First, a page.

Lizard blamed for city flood

Lizard blamed for city flood

A pedestrian looks at a water pump deployed near Wat Phra Sri Mahathat BTS station on Phahon Yothin Road in Bang Khen district, Bangkok, on Thursday to quickly drain floodwater from the area around Laksi monument. (Photo: Varuth Hirunyatheb)
A pedestrian looks at a water pump deployed near Wat Phra Sri Mahathat BTS station on Phahon Yothin Road in Bang Khen district, Bangkok, on Thursday to quickly drain floodwater from the area around Laksi monument. (Photo: Varuth Hirunyatheb)

A large water pump crippled by a stray monitor lizard that got stuck inside it has been blamed for widespread flooding in Bang Khen, one of the worst-hit districts following heavy downpours this week, says district director Pisamai Ruengsilp.

Heavy floods occurred around the Bang Khen roundabout and adjacent areas from Tuesday morning until Wednesday.

Traffic was at a standstill in many areas in northern Bangkok inundated by flooding during the morning rush hour on Tuesday when the new school term opened.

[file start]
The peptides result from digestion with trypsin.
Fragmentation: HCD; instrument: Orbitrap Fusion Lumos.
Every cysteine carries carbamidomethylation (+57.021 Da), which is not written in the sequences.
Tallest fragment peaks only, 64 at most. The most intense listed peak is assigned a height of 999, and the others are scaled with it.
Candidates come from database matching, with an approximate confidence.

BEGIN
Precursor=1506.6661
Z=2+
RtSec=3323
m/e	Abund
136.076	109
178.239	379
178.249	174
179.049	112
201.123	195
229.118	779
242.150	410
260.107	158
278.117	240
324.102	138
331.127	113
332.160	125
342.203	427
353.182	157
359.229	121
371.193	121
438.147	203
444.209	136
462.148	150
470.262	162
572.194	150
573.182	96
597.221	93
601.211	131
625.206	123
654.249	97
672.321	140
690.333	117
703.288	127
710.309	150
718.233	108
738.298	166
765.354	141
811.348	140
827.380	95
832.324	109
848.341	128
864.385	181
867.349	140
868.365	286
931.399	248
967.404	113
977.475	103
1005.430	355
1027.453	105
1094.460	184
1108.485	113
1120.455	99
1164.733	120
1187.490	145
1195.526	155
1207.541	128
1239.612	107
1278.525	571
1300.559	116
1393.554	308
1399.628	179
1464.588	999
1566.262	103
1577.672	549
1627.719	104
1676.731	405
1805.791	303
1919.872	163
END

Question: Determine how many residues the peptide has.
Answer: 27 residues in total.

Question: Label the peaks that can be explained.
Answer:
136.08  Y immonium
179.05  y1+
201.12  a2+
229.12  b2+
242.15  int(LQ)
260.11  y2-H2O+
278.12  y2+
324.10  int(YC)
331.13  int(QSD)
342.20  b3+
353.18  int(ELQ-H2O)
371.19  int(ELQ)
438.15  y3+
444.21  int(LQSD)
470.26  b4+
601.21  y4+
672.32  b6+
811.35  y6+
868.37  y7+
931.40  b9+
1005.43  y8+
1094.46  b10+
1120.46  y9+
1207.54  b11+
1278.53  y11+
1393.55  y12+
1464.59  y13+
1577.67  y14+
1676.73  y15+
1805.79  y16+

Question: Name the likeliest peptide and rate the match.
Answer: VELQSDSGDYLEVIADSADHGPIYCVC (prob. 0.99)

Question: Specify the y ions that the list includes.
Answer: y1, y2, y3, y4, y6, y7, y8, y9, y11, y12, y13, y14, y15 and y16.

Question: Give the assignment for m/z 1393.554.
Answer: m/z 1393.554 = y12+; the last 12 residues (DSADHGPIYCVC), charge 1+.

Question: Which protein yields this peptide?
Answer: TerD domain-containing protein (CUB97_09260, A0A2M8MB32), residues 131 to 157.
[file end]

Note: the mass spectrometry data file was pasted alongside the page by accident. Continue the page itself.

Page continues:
Chaotic scenes were reported on flooded sections of Ratchadaphisek and Phahon Yothin roads as well as zones straddling Bang Sue and Chatuchak districts.

Water levels also rose in parts of Ram Intra Road, particularly around Ram Intra Soi 5, the Amarin housing estate and communities close to Rang Or and Rang Kaew canals.

At the water station covering those areas, four large water pumps either shut down every 15 minutes or stopped working altogether.

A fast-deployment repair team found a monitor lizard was stuck inside one of the pumps, halting its operations. The team fixed the problem and restored the pump.

Rujira Mahaprom, a specialist at Save Wildlife Thailand, said monitor lizards can often be found around water. One may have entered the pump looking for a place or hide. The animals find easy passage in Bangkok's extensive water-drainage network.

"It's no easy task preventing monitor lizards from getting into the pumps," he said.

Even with the wire mesh installed at the mouths of the drainage system, small lizards can wriggle their way through, Mr Rujira said.

A monitor lizard. (File photo: Apichit Jinakul)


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